The mayor was there. So were the protesters. Judith Vazquez wore an ivory wedding dress. So did her bride.
Vazquez and Lol Kin Castaneda on Thursday became the first gay couple to marry in Mexico under a new law that allows same-sex couples to wed and to adopt children.
The law was passed by the Mexico City legislature in December and applies only to the capital. It is the most far-reaching gay-rights law in Latin America and one of several measures that have put the city and its leaders at odds with the more conservative country.
“This is a historic day,” presiding judge Hegel Cortes said shortly after pronouncing Vazquez and Castaneda “legitimately united in matrimony.” Three other same-sex couples also tied the knot.
Actress and feminist activist Jesusa Rodriguez’s flight was delayed and she missed the event; she and her partner of 30 years were wed later in a separate ceremony.
The city put on quite a show, despite harsh criticism from the conservative ruling party that governs the nation and from the influential Roman Catholic Church.
The ceremony took place in the columned courtyard of the 300-year-old Municipal Palace, on a stage festooned with white lilies and a larger-than-life bust of Benito Juarez. Mayor Marcelo Ebrard attended, applauding warmly and hugging all of the newlyweds, as did the heads of the city’s legislature and highest court.
“I am overjoyed to finally be making this real,” said Vazquez, 44. “A different world is possible.”
The couples responded affirmatively when asked by the judge whether they were entering marriage of their free will. Then Vazquez and her bride were the first to step up and sign the registry, each sealing it with a thumbprint. They gave an ink-stained thumbs up and kissed as the audience erupted in cheers.
Alberto Rodriguez, carrying a bright bouquet of carnations, was there to support his sister, Jesusa.
“I never in my life thought I’d see this,” said Rodriguez, 61, an accountant. “There is very strong change coming to my country. Very slowly, like everything here, but change is coming.”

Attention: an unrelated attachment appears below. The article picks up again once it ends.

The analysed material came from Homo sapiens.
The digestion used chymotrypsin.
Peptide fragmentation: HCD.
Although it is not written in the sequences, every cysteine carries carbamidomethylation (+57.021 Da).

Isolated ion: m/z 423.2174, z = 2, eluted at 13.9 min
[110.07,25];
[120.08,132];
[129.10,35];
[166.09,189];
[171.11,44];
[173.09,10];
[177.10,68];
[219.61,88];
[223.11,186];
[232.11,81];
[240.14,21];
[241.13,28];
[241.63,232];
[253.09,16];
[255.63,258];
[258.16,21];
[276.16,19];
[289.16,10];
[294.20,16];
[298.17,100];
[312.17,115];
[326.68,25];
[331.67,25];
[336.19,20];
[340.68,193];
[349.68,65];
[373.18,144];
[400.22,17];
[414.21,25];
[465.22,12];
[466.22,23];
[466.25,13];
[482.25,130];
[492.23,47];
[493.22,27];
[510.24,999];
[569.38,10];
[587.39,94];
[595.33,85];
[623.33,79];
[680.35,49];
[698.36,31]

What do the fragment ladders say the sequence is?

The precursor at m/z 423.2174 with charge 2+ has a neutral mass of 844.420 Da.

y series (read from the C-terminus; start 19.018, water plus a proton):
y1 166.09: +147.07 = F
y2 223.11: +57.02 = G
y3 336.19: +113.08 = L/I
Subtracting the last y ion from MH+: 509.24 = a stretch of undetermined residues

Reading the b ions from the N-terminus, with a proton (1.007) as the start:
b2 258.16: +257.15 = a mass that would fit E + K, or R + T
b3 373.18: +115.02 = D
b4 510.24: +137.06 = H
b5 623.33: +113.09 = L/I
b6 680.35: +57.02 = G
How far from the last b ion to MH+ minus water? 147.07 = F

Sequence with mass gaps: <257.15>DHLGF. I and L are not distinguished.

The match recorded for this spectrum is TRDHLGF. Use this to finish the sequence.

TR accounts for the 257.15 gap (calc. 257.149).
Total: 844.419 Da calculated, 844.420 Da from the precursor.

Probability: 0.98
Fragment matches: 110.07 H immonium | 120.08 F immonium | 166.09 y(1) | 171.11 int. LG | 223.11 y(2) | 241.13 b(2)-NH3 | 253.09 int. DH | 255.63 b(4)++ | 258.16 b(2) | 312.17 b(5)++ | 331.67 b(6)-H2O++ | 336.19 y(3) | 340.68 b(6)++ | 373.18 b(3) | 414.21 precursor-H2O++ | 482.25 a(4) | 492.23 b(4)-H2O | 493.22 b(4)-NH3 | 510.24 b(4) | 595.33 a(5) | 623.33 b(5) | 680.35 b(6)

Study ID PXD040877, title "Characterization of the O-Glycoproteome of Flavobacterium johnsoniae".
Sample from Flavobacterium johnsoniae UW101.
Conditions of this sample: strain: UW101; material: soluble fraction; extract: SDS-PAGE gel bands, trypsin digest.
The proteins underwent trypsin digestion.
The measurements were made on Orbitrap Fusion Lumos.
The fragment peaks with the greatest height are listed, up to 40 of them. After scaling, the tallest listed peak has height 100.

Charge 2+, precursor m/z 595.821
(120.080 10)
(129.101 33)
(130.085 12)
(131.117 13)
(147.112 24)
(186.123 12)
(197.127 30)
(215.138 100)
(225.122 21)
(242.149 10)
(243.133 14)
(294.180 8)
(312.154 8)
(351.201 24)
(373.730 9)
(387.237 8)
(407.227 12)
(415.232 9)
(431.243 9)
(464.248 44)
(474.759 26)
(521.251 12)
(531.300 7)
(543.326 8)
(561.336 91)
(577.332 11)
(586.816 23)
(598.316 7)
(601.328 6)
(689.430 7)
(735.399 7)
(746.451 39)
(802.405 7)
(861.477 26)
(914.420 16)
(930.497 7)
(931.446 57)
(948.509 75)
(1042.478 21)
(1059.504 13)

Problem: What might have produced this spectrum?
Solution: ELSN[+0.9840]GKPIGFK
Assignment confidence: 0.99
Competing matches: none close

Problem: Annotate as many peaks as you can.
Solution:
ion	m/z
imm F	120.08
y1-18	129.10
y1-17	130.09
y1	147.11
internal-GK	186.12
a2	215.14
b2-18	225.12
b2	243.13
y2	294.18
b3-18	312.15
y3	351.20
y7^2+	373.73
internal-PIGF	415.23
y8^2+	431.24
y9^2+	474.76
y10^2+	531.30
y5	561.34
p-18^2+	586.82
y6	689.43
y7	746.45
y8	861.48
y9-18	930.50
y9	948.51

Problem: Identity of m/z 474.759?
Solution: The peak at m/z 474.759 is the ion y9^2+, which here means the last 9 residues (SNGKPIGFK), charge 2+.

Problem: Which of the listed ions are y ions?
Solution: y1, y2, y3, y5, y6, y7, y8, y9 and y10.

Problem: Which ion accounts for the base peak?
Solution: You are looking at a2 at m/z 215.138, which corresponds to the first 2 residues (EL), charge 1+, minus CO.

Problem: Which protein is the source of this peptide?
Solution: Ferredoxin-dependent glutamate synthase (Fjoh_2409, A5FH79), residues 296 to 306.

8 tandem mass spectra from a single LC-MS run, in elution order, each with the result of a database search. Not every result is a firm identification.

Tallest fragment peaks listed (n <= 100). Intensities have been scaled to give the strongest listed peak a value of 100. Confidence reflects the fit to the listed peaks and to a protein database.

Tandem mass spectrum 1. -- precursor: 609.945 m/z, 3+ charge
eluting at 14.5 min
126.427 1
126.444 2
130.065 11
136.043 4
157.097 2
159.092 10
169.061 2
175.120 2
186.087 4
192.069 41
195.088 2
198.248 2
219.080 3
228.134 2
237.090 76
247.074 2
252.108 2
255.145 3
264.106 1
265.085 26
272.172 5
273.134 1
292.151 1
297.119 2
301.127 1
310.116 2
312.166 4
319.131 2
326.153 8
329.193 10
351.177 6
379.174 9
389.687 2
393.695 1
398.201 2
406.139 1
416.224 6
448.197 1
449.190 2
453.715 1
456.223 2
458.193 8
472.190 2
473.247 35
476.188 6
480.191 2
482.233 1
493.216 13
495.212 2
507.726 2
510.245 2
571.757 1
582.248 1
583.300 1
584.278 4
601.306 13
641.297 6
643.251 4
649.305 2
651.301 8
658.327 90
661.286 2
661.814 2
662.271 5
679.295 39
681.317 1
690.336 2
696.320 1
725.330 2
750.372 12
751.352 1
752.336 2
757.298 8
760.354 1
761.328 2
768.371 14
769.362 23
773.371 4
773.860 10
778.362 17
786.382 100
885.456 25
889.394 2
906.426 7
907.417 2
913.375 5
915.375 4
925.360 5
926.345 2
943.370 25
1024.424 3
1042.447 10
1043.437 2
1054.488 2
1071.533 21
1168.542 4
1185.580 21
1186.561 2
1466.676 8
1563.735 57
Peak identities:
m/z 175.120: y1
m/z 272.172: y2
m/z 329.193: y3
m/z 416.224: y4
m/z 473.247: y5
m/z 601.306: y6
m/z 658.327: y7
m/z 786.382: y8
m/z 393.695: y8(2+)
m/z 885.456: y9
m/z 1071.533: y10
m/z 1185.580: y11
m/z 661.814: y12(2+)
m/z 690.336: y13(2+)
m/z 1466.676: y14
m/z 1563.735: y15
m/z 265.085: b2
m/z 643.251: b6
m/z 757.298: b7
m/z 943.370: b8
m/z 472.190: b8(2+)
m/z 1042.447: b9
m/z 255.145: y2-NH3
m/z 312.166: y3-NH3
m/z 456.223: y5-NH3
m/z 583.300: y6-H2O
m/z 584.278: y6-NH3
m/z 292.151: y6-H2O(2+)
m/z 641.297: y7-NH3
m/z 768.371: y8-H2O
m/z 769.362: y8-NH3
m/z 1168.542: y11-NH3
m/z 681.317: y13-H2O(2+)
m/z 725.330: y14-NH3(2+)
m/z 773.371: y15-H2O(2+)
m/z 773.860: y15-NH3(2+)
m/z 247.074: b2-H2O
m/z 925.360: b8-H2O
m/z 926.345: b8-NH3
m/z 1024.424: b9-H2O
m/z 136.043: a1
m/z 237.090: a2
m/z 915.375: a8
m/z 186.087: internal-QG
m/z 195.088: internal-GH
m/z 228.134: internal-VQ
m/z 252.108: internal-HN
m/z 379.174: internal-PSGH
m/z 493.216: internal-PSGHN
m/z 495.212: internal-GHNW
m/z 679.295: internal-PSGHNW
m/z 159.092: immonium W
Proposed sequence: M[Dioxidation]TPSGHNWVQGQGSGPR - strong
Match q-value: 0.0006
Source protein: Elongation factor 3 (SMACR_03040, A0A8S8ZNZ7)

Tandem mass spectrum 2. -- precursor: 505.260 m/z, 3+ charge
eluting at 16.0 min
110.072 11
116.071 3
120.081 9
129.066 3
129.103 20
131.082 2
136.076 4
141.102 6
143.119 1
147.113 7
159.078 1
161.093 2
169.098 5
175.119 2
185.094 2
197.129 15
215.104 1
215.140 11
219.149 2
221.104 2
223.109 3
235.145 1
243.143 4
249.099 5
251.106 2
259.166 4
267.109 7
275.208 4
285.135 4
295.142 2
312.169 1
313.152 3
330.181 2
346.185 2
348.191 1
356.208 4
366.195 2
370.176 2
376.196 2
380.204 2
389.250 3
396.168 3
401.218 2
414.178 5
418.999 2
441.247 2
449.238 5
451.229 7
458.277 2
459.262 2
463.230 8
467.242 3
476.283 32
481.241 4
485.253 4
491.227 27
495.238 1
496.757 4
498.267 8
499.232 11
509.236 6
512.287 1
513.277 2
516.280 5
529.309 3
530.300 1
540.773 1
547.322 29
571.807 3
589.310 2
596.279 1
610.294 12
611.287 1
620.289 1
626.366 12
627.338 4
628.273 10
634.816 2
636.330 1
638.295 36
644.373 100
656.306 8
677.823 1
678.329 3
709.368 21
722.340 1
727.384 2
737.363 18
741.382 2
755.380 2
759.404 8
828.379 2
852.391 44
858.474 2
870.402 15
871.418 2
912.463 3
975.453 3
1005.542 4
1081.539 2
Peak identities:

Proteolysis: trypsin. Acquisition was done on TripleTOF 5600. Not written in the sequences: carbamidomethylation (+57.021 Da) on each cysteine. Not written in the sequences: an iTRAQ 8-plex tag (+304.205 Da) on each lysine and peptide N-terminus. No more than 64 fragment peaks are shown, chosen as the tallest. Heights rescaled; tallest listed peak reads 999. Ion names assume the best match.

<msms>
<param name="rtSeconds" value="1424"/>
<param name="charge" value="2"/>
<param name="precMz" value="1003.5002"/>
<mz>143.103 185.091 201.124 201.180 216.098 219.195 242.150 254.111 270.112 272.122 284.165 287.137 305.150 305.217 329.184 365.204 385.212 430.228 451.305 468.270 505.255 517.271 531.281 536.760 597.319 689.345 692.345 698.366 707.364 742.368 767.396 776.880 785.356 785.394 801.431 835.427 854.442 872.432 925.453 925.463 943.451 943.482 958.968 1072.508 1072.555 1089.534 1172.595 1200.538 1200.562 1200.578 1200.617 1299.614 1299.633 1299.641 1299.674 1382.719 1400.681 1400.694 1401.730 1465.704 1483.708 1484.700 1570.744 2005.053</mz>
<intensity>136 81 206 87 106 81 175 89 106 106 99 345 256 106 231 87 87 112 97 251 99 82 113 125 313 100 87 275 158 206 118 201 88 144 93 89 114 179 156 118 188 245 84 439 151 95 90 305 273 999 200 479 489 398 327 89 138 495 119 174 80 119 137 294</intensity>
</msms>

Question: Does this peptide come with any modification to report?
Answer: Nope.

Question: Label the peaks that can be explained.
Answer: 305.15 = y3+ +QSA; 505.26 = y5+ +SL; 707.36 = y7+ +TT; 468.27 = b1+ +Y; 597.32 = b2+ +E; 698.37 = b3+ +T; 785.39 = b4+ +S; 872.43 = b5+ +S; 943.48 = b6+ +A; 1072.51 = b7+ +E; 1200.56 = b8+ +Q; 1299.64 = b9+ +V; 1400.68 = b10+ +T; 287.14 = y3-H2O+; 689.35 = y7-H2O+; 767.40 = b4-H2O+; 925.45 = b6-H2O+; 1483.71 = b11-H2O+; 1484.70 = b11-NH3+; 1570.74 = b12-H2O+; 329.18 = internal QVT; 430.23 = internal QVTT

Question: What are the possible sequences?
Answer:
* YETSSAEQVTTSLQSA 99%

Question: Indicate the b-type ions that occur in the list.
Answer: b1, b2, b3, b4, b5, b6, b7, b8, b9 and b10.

Outside the Municipal Palace on the edge of downtown’s vast Zocolo plaza, several dozen demonstrators in green T-shirts waved signs proclaiming marriage as the union of man and woman. “Don’t get confused!” the signs said.
“Can you imagine if two fathers take a kid to kindergarten, how all the other kids are going to react?” asked Carlos Osorio, a 29-year-old actor in charge of the protest. “Mexican society is not capable of accepting this.”
Osorio said the city should have waited for the Supreme Court to rule on the constitutionality of the law before allowing weddings.
The federal government of President Felipe Calderon, a conservative Catholic, filed a challenge to the law last month, arguing that it violates the rights and protections of families and children. The city’s legal advisor, Leticia Bonifaz, said she didn’t expect a ruling for a year or more.
The Roman Catholic Church has been unusually vocal in its criticism, saying it was especially alarmed that gay couples would be allowed to adopt children. Cardinal Norberto Rivera Carrera labeled the law “perverse and immoral” and said the Mexican family was “under attack.”
More recently, the church has focused its anger on Ebrard, the mayor and a likely contender for president in 2012.
“He does not hide his aversion to the church and to the majority that he governs who profess Christian faith and reject the perversion of their most respected and cherished values, the family,” the archdiocese of Mexico City said in a statement Thursday.
Under Ebrard and his left-wing party, Mexico City has enacted a number of liberal laws and programs, including the legalization of abortion, that may seem out of step with the rest of the country. In the case of abortion, several states responded by digging in their heels to keep abortion illegal.
A similar backlash might be in store for gay marriage as several states begin to examine legislation that would define matrimony as the union of man and woman.
“People will have to change their mentality,” said David Razu, a city legislator who promoted the law, which changed the Civil Code to define marriage as the union of “two persons.”
Vazquez said she knew the fight was not over. “I am dreaming,” she said, “but with my eyes wide open.”